sulfonamides (OR with 95% CI: 3.5, 1.9-6.4). However, the most important
argument for the role of FA in the pathogenesis of CVMs was that the risk of CVMs
after the use FA antagonists without concomitant use of MVs was 7.7 (95% CI: 2.8-
21.7) while this risk was only 1.5 (95% CI: 0.6-3.8) after the parallel use of FA
antagonist drugs and MVs . On the other hand association was found between
higher plasma homocysteine level due to methylenetetrahydrofolate-reductase
(MTHFR) gene polymorphism and higher risk of CVMs  though the recent
evaluation of 13 eligible studies did not confirm this association between the risk of
CVMs and fetal (OR with 95% CI: 1.3, 0.97-1.73) or maternal (OR with 95% CI: 1.2,
0.83-1.74) MTHFR TT genotype . The interaction of folate-related genes,
maternal obesity and smoking habit resulted in a higher risk for CVMs .
In conclusion the available data support that FA or FA containing MVs are
essential for normal fetal cardiac development during early embryogenesis and FA
and/or MV supplementation during the periconceptional period or in very early
pregnancy reduce the risk for CVMs.
To my mind as a next step, it would be necessary to incorporate CVMs in our
public health action of CA prevention with periconceptional MVs or FA
supplementation with three arguments:
(i) Cases with CVM represent the most common CA-group, the birth prevalence
of CVMs was estimated 8 per 1000 in the USA , but the detailed personal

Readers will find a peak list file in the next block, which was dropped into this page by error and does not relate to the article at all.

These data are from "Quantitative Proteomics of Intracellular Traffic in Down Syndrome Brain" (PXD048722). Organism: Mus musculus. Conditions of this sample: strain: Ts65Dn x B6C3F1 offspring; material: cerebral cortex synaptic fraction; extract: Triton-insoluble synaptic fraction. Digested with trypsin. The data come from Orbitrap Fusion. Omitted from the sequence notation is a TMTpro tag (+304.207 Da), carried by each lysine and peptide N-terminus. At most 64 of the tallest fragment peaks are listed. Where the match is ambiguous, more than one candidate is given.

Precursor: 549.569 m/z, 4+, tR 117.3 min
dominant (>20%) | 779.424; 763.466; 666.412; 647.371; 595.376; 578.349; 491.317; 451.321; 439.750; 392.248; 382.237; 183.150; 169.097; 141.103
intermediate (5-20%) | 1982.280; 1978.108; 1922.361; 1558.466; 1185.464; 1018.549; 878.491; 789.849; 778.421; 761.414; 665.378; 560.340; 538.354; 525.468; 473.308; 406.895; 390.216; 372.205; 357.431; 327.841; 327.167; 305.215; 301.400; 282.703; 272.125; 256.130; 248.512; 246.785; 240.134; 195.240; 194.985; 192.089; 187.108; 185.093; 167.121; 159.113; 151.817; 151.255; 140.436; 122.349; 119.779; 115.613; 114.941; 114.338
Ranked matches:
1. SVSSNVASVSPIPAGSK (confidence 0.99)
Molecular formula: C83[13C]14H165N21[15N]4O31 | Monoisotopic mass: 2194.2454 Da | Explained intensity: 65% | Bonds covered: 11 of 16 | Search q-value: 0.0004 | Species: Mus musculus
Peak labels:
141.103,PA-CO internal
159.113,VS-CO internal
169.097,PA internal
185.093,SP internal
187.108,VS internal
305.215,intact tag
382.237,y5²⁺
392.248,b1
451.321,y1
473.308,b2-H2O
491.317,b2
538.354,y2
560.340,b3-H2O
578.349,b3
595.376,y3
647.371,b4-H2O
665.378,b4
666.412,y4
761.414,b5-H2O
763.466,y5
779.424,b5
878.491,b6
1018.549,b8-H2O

examination of all newborn infants in a Hungarian cohort showed a rate of 10.2 per
1000 in Hungary . CVMs account for a third or more of infant death .
(ii) Available findings indicate about 40 % efficacy of MVs in the reduction of
(iii) Obviously the efficacy of NTD by MVs or FA is much better, but we have to
consider the absolute numbers. The total prevalence of NTD is 2.8 per 1000 in
Hungary . The efficacy of MVs in the prevention of NTD is about 90 %, thus
theoretically the population-based rate of NTD can reduce to 0.3 per 1000, and this
reduction is equal to 252 cases per 100,000 births. However, the birth prevalence of
cases with CVM is 10.2 per 1000 and it can be reduced to 6.1 per 1000 on the basis
of 40% efficacy of MVs, thus the preventable absolute number of CVM cases is 408
for 100,000 births. This CVM : NTD ratio is 1.6:1.0, but if a lower rate of NTD is
considered (e.g. about 1 per 1000 in the USA ), this ratio may be higher.
In conclusion, there is no debate that the major part of NTD is preventable by
MVs or FA, but we have growing evidence for the prevention of certain proportion of
CVMs, the most common CAs. Thus about one-third of CAs are preventable by MVs
and FA supplementation in the periconception period , therefore the inertia on the
use of MVs or FA for the prevention of CAs is medical malpractice .